University Teacher in Communications (Part-time), Faculty of Arts
Currently, Narveen is working on a post-doc at the Centre for Hidden Histories at the University of Nottingham and is a recepient of the Centre for Advanced Studies WW1 post-doctoral bursary award 2014/15. Following on from her doctoral research, Narveen is working on the private memorialisation of Malaysian Sikh soldier participation in World War I, with the primary aim of constructing a digital archive of personal artefacts and their associated histories.
In addition, she is working on the foundational research for a post-doctoral project comparing and contrasting the university of Nottingham Malaysia Campus and the University of Luxembourg on the internationalization of university campuses and the experience of first-generation tertiary students examining the intersections of identity, community, home and belonging within the East/West dialectic.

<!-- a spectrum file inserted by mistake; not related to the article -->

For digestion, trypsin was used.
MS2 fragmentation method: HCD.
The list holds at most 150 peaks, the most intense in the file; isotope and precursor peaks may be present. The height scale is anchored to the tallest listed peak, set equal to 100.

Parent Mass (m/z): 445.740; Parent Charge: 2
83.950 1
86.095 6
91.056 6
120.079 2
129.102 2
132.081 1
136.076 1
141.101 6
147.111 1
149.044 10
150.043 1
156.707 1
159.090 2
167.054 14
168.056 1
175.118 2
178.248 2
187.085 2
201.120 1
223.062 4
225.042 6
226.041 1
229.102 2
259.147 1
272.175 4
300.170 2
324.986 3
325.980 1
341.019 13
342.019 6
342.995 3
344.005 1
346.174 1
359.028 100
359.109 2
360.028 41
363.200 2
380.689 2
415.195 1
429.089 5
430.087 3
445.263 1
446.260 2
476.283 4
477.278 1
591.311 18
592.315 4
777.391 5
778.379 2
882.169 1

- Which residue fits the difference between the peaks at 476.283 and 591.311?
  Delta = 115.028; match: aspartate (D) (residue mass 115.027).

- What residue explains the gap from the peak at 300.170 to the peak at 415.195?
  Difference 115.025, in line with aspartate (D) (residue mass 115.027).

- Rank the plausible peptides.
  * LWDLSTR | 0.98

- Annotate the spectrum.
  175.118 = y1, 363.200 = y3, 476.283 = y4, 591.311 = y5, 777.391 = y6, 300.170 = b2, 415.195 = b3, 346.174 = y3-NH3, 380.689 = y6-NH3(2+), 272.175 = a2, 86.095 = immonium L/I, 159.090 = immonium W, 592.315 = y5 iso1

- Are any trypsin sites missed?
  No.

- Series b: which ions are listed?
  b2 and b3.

Her doctoral research studied a Sikh Diaspora community in Malaysia, focused on the continued negotiation of forms of belonging, the continuity of cultural identity and the transformation to meanings of 'home.' Her theoretical construct of the Pindh as a new lens to view a Sikh diaspora experience represents an effort to push back against postcolonial and Western-centric diaspora discourse and potentially offer an enabling concept for different diaspora groups.
Currently I teach undergraduate modules in Cultural Studies and Research Methods. My teaching interests include the theoretical foundations of Cultural studies, the works of Raymond Williams, Stuart… read more
Mapping the border crossing experiences of belonging/non-belonging in first-generation tertiary students of migrant or international student origins in an East/West dialectic